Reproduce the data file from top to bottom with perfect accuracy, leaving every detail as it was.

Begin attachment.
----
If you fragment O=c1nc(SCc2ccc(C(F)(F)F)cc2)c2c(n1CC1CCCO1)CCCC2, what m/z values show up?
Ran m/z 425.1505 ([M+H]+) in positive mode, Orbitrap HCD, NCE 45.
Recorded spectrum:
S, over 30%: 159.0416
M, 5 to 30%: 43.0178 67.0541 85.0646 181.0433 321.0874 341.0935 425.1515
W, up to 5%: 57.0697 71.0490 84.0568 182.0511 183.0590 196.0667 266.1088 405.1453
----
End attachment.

If you fragment O=c1nc(SCc2ccc(C(F)(F)F)cc2)c2c(n1CC1CCCO1)CCCC2, what m/z values show up?
Ran m/z 425.1505 ([M+H]+) in positive mode, Orbitrap HCD, NCE 45.
Recorded spectrum:
S, over 30%: 159.0416
M, 5 to 30%: 43.0178 67.0541 85.0646 181.0433 321.0874 341.0935 425.1515
W, up to 5%: 57.0697 71.0490 84.0568 182.0511 183.0590 196.0667 266.1088 405.1453